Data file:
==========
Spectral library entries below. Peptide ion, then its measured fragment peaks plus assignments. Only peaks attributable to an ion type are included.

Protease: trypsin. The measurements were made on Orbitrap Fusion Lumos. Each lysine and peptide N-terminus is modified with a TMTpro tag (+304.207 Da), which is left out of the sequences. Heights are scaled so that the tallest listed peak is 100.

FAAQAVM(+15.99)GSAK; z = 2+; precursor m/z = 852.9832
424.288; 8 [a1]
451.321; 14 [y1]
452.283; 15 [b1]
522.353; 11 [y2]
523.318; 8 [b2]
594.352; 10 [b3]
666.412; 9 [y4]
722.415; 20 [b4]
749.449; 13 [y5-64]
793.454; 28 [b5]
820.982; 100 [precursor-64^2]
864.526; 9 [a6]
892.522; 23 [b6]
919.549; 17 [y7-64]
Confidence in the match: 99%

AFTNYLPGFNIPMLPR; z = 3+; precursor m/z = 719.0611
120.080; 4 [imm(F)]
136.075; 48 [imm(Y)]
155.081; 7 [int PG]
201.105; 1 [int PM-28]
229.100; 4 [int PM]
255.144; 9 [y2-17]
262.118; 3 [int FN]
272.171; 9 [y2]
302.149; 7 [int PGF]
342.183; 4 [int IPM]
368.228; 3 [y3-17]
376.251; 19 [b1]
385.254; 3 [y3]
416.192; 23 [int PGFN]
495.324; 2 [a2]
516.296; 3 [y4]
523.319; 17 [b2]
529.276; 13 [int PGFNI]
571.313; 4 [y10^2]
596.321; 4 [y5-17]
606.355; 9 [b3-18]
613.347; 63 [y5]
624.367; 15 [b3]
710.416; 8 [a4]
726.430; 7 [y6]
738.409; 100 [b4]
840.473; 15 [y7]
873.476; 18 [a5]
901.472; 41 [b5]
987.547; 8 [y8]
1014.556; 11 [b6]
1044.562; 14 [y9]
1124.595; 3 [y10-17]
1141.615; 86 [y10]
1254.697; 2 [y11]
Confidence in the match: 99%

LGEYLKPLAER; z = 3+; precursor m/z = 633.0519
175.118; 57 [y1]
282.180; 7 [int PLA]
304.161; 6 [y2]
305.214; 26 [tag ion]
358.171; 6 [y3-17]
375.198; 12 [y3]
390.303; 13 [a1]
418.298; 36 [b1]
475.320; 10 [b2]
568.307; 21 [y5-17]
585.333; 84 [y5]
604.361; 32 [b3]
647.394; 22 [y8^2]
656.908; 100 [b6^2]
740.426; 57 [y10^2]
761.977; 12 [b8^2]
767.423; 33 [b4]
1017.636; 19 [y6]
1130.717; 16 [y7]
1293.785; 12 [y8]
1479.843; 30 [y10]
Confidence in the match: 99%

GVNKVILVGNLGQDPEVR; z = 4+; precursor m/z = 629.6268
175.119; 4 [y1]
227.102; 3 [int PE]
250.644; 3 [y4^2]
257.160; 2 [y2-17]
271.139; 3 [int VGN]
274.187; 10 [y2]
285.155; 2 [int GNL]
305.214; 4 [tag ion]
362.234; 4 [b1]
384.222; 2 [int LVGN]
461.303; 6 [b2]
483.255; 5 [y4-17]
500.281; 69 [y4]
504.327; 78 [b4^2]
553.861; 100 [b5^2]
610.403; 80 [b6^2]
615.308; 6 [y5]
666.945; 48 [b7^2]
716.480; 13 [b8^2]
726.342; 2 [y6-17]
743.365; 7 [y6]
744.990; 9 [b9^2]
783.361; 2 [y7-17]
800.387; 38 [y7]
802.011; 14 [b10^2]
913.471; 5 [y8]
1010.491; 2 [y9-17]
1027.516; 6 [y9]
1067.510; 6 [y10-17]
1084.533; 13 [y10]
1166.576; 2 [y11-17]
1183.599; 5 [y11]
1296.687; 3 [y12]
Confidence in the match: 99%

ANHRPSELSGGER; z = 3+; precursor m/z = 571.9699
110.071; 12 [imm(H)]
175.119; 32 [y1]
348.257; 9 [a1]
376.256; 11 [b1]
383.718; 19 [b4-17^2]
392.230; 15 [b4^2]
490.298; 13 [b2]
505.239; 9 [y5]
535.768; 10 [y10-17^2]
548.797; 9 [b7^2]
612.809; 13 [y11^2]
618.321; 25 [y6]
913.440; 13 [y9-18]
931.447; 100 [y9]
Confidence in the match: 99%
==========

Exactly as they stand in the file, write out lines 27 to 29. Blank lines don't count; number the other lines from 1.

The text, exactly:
272.171; 9 [y2]
302.149; 7 [int PGF]
342.183; 4 [int IPM]